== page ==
5. China's regulatory crackdown and US tensions will continue; avoid the ADRs

  6. Digital payments; the divergence between stock price and fundamentals will persist

  7. Cryptocurrency will keep growing despite regulator efforts to stem the tide

  8. BNPL has great potential in emerging markets; deal flow will rise

  9. Remittances: Fintechs will disrupt banks' fee streams

  10. The goal of achieving super app status will drive investment and innovation 

Tellimer fintech library: most-read topics

1. The strong surge in fintech funding has legs. Expect a broadening of activity

2021 has been a stellar year for fintech funding; H1’s global total is 24% higher than the whole of 2020, with Europe and Latin America seeing the strongest growth. In emerging markets, growth has been even stronger, with H1 2021 exceeding FY 2020 by 69%. Payments fintechs and Brazilian fintechs dominated the top EM funding deals in that period. India has also been generating great investor interest and attracted 50% more funding than China in H1, while Pakistan, Egypt, Saudi Arabia and UAE are picking up pace in small EM.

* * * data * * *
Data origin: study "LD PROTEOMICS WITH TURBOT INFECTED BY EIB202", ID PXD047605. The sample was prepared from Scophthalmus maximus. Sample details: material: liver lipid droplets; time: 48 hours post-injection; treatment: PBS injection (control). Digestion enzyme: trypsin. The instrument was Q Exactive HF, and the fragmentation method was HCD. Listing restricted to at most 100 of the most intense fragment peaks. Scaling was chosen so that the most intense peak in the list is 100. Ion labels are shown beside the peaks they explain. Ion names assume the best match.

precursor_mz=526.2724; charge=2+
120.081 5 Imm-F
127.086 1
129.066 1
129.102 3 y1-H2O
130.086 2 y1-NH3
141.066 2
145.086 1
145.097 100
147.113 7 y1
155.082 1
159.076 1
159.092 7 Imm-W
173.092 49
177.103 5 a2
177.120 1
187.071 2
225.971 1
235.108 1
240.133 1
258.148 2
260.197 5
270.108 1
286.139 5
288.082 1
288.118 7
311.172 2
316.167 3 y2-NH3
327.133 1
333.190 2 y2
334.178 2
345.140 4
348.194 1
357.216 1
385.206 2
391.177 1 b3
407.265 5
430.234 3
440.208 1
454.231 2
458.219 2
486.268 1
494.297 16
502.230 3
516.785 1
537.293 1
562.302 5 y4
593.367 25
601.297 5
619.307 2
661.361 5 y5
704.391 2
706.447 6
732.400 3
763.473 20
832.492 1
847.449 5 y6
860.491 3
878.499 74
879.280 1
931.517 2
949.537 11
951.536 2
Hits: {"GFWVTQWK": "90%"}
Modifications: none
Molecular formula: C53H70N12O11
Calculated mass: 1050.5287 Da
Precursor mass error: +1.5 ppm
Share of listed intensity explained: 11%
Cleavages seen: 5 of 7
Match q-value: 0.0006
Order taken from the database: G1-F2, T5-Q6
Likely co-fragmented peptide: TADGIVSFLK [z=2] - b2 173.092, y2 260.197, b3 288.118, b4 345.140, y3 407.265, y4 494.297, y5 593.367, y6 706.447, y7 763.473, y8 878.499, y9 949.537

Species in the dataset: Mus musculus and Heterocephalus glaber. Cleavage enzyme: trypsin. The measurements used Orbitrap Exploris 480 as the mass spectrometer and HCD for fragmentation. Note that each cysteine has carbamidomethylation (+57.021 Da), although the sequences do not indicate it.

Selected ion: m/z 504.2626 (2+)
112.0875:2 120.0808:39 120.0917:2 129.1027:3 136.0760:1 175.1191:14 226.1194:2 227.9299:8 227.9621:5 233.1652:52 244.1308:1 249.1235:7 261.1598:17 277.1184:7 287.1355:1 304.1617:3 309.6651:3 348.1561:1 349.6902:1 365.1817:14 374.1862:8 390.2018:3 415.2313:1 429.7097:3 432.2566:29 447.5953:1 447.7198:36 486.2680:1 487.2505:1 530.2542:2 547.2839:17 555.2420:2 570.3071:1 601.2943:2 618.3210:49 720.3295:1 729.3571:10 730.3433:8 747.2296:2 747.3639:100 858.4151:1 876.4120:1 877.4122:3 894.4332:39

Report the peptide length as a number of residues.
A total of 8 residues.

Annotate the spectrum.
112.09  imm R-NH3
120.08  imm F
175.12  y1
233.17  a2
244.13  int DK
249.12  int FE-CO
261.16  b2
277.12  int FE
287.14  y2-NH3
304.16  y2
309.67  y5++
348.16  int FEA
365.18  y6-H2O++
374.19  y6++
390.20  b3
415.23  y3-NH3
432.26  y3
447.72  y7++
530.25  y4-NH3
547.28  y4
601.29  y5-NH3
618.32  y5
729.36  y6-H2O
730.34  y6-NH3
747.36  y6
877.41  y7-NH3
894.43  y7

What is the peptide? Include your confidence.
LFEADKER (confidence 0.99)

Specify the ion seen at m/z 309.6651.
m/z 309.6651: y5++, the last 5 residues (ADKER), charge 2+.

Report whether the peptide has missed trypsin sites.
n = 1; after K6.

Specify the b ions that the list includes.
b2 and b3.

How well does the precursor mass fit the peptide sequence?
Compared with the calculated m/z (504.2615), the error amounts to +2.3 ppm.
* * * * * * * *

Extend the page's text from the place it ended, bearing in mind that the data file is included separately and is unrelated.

The story in H2 21 has been similar, with Brazil (Nubank) and India (Paytm, PB Fintech) seeing landmark deals. Looking ahead to 2022 and beyond, we believe the shift in investors’ focus from China to India should broaden to bring in other large EMs such as Indonesia. We also expect interest in Africa to keep rising, albeit from a low starting base. We project a steady shift away from payments-focused IPOs to encompass a broader cross-section of the fintech space.

Global fintech venture capital funding


Further reading:

Fintech funding is growing strongly in 2021: Key emerging markets trends